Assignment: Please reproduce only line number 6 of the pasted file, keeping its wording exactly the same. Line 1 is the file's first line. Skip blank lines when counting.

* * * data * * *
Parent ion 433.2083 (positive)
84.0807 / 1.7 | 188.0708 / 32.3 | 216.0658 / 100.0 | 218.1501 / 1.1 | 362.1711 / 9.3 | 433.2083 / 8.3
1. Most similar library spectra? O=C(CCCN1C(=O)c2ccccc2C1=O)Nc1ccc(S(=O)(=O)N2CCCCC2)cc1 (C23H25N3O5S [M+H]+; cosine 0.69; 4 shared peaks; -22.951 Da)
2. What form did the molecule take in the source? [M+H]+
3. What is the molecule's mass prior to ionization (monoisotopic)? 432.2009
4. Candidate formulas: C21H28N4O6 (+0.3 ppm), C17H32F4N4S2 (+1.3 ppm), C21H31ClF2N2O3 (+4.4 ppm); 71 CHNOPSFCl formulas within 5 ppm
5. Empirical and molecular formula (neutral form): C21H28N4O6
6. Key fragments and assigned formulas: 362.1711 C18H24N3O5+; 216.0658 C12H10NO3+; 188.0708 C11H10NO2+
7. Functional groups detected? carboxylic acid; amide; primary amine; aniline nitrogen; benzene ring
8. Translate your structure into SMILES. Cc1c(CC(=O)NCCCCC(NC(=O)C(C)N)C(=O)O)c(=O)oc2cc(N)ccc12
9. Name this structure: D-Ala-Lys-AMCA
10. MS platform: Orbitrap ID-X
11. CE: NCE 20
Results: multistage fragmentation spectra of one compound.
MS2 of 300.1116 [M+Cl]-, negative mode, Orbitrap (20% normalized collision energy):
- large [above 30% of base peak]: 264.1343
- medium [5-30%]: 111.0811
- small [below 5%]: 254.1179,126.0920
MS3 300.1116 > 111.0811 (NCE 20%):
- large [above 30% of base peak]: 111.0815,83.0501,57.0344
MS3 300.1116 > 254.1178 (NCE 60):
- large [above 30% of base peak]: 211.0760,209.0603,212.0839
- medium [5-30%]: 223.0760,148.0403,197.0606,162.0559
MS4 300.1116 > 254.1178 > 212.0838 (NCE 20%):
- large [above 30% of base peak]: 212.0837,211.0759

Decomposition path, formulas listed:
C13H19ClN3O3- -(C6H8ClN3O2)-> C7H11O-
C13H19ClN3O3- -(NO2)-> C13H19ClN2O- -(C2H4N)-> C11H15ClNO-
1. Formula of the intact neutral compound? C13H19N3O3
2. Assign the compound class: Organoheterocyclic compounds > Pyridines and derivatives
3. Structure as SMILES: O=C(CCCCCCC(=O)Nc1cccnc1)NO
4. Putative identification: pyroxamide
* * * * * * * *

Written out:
4. Candidate formulas: C21H28N4O6 (+0.3 ppm), C17H32F4N4S2 (+1.3 ppm), C21H31ClF2N2O3 (+4.4 ppm); 71 CHNOPSFCl formulas within 5 ppm